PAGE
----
By Brenda Gazzar
Monday, March 20, 2006
A militaristic atmosphere curbs any hopes, female parliamentarians in Israel say, that the March 28 elections will expand their ranks. But some women are forging to top government posts and a women's caucus has legislative milestones to savor.
TEL AVIV, Israel (WOMENSENEWS)--By garnering enough votes from Jews and Arabs alike, Nadia Hilo placed high enough in the Labor Party's national primaries in Israel in January to be considered a shoo-in for the March 28 parliamentary elections.
This is Hilo's third run for office. After two unsuccessful attempts, the outspoken grandmother of three is blunt about the obstacles that she has faced in trying to get elected as an Arab woman to the Israeli parliament.
"With Arab women, it's double discrimination," she told Women's eNews. "One, they belong to a circle of women in general and everything that discriminates against women also discriminates against them. In addition, they are a minority. It's another kind of discrimination that lowers their representation."
Hilo, who is vice president of Na'amat, the largest women's organization in the country, is poised to become the second Arab woman to serve in the Knesset. The first was Hussniya Jabara, who served as a member of the Zionist, left-wing Meretz party from 1999 to 2003.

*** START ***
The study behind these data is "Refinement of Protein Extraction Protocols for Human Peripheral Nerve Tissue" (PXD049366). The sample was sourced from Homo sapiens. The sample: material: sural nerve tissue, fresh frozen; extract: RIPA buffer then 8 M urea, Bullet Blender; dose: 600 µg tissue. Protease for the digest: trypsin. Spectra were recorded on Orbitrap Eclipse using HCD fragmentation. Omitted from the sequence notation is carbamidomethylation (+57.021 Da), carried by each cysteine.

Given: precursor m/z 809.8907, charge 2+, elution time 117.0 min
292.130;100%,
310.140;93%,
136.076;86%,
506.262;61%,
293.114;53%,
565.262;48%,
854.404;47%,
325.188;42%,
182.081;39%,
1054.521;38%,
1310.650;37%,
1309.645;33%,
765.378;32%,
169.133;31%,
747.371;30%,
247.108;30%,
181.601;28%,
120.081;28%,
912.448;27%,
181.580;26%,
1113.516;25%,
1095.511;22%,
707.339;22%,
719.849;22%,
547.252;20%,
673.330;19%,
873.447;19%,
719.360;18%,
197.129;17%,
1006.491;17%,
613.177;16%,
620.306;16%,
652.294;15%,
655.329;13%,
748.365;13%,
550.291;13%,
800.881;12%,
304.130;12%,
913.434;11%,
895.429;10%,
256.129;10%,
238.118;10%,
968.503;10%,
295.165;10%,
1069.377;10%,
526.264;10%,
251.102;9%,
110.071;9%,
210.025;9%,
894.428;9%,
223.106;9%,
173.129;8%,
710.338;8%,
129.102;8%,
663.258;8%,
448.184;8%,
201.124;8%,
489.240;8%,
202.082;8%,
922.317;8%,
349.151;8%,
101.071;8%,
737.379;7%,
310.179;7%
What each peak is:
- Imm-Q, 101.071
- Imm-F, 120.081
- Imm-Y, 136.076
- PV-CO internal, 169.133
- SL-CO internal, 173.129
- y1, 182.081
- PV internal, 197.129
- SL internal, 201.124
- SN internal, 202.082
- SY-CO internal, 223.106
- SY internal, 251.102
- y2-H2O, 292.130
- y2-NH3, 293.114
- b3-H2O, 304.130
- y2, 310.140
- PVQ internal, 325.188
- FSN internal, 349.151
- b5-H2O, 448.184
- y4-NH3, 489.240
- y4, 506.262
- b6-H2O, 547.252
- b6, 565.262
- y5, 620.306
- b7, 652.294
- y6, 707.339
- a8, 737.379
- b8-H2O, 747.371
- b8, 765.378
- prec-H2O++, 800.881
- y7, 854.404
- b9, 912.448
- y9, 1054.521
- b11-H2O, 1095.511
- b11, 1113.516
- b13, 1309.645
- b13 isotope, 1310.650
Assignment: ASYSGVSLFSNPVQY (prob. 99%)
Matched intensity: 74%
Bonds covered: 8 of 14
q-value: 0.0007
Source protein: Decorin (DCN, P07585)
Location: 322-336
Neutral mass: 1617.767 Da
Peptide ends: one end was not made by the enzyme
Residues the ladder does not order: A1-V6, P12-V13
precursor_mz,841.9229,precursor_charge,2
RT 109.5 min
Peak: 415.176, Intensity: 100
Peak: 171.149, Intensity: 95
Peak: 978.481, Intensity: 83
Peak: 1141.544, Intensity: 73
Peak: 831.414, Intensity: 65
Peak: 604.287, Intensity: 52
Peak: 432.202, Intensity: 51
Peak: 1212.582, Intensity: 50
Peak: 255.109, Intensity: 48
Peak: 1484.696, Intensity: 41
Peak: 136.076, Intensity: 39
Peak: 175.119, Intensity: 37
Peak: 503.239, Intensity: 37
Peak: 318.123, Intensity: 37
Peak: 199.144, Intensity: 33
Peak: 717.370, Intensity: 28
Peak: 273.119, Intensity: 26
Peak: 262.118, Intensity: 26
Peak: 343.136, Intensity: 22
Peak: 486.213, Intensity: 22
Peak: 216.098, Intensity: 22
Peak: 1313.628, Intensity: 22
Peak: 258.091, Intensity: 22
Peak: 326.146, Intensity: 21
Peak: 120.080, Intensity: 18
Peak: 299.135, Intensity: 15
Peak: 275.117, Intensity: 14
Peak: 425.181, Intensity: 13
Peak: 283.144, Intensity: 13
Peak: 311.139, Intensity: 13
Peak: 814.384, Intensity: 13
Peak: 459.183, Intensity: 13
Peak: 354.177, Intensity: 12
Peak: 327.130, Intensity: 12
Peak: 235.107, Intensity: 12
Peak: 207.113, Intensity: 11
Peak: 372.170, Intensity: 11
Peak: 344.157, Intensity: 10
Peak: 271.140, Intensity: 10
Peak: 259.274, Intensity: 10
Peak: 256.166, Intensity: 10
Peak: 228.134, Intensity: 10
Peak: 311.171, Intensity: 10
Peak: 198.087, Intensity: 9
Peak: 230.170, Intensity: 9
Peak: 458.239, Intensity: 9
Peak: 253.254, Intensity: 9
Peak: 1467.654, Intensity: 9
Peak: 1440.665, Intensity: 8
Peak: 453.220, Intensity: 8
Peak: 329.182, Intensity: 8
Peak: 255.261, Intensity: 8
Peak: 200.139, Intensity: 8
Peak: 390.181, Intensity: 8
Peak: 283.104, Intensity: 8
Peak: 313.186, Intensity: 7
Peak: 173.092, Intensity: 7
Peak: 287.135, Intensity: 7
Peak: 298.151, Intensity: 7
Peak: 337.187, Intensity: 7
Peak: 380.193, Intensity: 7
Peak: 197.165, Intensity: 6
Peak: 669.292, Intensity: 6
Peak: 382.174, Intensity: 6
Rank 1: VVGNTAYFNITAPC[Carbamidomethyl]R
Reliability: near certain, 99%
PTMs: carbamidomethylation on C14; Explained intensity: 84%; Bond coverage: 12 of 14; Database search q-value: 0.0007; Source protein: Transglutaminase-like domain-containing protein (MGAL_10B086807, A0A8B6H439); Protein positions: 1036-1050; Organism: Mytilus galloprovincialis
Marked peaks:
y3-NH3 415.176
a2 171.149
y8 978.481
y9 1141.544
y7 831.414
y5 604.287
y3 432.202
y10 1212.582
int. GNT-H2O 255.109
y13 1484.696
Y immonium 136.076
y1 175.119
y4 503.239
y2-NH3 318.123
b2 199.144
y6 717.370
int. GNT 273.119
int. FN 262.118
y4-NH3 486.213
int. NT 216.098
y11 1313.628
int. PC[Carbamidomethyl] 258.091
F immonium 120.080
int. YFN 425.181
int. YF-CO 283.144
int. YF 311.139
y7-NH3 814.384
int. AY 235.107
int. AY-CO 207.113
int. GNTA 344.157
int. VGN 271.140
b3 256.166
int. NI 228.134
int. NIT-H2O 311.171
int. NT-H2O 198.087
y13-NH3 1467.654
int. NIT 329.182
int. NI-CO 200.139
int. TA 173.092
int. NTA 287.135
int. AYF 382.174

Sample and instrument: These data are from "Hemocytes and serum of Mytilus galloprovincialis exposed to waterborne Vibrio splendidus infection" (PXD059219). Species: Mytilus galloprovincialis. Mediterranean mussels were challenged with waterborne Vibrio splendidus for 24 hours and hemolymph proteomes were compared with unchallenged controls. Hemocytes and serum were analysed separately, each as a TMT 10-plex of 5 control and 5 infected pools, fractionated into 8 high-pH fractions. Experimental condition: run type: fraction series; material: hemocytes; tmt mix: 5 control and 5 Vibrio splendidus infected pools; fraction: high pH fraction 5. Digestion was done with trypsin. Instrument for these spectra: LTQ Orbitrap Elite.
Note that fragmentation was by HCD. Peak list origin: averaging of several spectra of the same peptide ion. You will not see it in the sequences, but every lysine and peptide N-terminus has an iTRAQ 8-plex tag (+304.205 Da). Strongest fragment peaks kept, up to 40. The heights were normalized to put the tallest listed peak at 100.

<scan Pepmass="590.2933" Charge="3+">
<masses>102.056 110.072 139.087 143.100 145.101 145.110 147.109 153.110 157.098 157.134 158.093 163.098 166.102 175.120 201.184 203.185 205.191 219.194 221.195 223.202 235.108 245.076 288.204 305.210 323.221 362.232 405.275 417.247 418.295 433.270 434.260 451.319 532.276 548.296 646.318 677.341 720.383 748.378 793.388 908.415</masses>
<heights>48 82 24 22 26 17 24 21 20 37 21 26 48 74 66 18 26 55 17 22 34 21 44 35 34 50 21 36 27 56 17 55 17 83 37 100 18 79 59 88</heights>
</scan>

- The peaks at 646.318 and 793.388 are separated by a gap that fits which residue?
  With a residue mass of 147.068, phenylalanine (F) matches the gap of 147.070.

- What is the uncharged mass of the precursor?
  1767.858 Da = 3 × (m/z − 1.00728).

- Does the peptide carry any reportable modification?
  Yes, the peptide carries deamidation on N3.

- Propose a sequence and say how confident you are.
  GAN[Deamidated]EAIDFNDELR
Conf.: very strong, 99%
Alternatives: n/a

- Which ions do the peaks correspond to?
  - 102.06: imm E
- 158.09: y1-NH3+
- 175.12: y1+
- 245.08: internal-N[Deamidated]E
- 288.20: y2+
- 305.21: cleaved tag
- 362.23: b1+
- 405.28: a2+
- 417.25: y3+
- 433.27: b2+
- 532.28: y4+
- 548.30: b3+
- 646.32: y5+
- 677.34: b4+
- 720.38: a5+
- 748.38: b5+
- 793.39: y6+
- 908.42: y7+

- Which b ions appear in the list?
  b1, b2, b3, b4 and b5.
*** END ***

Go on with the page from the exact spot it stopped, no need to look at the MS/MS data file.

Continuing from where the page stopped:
Arab women also face prejudice within their own traditional society and none has ever been elected to an Arab party, Hilo said.
There are currently no Arab women serving in Israel's 120-member parliament though Arabs with Israeli citizenship make up 17 percent of the nation's population.
But it's not only Arab women who are scarce in the Knesset, Israel's parliament.
At 15 percent, women's parliamentary representation in Israel is above the Arab world's average of 6 percent and equals that of the U.S. Congress. But it trails far behind the Scandinavian countries' 40 percent average.
Although Israel was led by the late Prime Minister Golda Meir from 1969 to 1974 and has several strong female candidates running, political observers expect the percentage of women to decrease or remain the same in the next session.